Great design is intimately associated with the relationship a designer assigns from one plant to another. The relationship of the plants to the space. What defines that relationship? Color, mass, texture, line, volume, weather-all of these design elements figure into the design of a landscape. A design that accommodates, makes use of, and features the habits of the plants involved is design that is visually sensitive.
The most important element in design? The gardener in charge. It is easy to grow hydrangeas. It is much harder to design successfully with them. But when the design plan is well done, a beautiful shrub goes on to help create a breathtakingly beautiful space.
There are lots of other hydrangea cultivars available besides Limelight and Little Lime. I would have no problem growing this electric blue Dutch hydrangea, but it is only available to me as a cut flower. My zone is noted for its unspeakably cold winters. Hydrangeas that would prosper in California or Virginia would sooner or later succumb to the cold. I routinely see landscapes that have what I call “florist’s hydrangeas”-presumably purchased from a greenhouse at Easter time-planted in ground. These hydrangeas rarely bloom again once planted in the ground here. The plants can survive the winters, but the flower buds are killed by the cold.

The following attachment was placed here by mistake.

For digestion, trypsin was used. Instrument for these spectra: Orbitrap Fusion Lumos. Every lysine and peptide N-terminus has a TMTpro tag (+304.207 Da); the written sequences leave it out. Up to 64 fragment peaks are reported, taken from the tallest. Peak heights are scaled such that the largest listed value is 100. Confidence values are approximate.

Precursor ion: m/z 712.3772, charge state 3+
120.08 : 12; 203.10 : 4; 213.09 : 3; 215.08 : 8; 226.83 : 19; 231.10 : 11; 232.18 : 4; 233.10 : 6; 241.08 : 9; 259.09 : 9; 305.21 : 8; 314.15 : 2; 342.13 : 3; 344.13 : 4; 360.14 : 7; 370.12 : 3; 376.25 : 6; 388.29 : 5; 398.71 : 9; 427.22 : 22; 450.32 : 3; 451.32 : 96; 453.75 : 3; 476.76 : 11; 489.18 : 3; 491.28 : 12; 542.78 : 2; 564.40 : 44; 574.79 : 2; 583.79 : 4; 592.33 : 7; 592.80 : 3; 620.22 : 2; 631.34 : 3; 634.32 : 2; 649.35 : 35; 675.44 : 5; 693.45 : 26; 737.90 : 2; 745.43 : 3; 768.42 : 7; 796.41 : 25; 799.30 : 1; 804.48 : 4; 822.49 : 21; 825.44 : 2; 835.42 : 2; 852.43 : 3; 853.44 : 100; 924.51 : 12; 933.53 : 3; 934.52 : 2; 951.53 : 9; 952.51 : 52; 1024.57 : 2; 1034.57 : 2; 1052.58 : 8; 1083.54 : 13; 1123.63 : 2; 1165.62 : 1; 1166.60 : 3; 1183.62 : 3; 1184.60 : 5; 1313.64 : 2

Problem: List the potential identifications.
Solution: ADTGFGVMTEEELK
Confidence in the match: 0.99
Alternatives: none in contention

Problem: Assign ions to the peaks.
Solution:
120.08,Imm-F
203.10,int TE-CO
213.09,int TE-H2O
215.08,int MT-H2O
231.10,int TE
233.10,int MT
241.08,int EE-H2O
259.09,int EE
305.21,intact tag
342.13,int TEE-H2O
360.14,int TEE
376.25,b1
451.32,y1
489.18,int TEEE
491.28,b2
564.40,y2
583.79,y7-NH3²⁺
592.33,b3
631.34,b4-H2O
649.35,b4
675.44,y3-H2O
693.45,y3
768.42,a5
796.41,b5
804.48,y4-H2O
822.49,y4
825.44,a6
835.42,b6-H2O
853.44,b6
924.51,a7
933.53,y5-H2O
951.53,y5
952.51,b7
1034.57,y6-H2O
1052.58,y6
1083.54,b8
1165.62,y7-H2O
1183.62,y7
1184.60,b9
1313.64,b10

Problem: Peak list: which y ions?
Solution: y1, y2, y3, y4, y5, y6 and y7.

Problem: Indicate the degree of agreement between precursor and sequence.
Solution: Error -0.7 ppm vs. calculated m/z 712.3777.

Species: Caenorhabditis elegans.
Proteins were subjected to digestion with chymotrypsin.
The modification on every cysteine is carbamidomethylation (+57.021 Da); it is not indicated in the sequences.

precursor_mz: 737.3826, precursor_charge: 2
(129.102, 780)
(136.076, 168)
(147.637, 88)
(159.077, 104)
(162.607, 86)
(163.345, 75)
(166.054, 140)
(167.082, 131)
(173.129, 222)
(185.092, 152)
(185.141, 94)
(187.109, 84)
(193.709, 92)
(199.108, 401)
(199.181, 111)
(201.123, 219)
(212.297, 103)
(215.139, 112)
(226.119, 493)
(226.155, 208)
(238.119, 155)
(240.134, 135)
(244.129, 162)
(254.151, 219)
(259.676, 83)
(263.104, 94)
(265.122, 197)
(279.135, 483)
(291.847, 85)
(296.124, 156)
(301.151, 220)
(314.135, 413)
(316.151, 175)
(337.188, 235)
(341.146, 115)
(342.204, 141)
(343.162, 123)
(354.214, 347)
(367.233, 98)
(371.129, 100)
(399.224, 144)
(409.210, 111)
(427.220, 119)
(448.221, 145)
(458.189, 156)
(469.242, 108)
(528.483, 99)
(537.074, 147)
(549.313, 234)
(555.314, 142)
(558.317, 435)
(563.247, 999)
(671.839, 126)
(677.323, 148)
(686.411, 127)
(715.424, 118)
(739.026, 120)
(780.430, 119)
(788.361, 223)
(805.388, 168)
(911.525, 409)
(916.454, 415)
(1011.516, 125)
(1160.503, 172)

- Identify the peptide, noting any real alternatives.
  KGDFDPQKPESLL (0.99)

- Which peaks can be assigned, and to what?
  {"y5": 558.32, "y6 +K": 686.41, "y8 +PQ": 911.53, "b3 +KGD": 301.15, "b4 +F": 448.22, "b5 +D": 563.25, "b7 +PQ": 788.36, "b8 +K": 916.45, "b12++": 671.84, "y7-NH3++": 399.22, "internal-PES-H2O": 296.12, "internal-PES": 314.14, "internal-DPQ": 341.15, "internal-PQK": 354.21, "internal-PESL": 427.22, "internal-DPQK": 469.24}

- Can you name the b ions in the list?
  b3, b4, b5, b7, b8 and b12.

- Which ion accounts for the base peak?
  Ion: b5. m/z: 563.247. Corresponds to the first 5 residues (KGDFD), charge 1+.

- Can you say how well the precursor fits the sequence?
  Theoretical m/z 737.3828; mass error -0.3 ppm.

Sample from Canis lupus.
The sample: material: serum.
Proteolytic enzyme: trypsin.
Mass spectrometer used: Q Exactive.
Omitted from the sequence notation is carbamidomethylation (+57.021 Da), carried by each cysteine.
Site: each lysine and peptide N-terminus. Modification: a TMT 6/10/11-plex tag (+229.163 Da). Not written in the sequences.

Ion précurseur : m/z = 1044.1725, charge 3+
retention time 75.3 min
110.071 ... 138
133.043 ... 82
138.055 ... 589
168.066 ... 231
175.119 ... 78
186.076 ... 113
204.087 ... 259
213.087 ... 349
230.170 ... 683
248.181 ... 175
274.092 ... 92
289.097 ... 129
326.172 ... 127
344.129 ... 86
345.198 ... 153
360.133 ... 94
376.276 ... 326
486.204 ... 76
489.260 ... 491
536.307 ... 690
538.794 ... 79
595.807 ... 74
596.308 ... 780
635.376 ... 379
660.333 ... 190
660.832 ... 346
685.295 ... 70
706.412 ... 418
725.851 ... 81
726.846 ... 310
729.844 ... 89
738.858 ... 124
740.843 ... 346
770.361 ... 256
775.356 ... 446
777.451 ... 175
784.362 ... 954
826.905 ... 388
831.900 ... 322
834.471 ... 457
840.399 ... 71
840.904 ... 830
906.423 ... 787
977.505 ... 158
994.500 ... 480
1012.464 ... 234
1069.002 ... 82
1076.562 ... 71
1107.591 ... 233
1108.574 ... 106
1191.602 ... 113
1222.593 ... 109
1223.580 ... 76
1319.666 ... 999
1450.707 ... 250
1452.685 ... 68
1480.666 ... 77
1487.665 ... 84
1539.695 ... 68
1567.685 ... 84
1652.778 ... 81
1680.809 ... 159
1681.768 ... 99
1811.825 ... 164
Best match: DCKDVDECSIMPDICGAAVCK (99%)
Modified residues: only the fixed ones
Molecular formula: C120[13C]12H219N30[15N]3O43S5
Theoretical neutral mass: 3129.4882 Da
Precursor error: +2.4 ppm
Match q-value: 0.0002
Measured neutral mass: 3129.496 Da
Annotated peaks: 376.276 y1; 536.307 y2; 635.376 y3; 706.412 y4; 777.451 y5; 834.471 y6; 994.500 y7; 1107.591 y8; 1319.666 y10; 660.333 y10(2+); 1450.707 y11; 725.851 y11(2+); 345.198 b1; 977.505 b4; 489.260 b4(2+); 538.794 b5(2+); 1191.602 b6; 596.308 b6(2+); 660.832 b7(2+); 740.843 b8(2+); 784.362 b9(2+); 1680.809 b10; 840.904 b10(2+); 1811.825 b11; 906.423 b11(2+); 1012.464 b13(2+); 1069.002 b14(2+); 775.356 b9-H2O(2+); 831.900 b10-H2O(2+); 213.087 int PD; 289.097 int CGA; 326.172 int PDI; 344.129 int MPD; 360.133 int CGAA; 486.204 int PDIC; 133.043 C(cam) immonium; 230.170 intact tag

There has been a lot of interest and a lot of hybridizing of hydrangeas going on in recent years-especially in the area of hydrangeas other than white. It is no mystery why. People buy shrubs that have showy flowers, leaves or fruit. The sales of rhododendrons in my zone must be considerable. In the spring, I see newly planted shrubs in full bloom in plenty of yards. But few gardeners in my area have success with them. They like acid well drained soil, and regular moisture. They like sun, but protection from winter winds. A case in point? I have tried, on more occasions than I care to admit to, added to the established rhododendrons on the north side of my house without success. Where am I going with this? People are more likely to buy showy blooming shrubs that come with the promise that they are easy to grow. It is hard to argue with success. This pink hydrangea recently photographed in a client’s yard-I have no idea the name. I have to admit it looked great.
I have planted lots of Nikko blue hydrangeas. The places where they thrive and bloom heavily-just a handful. This property-I have not one clue why they do so well, year after year. Just down the street-big green shrubs with a few flowers here and there. Sparsely representing is not a good look for a summer blooming hydrangea.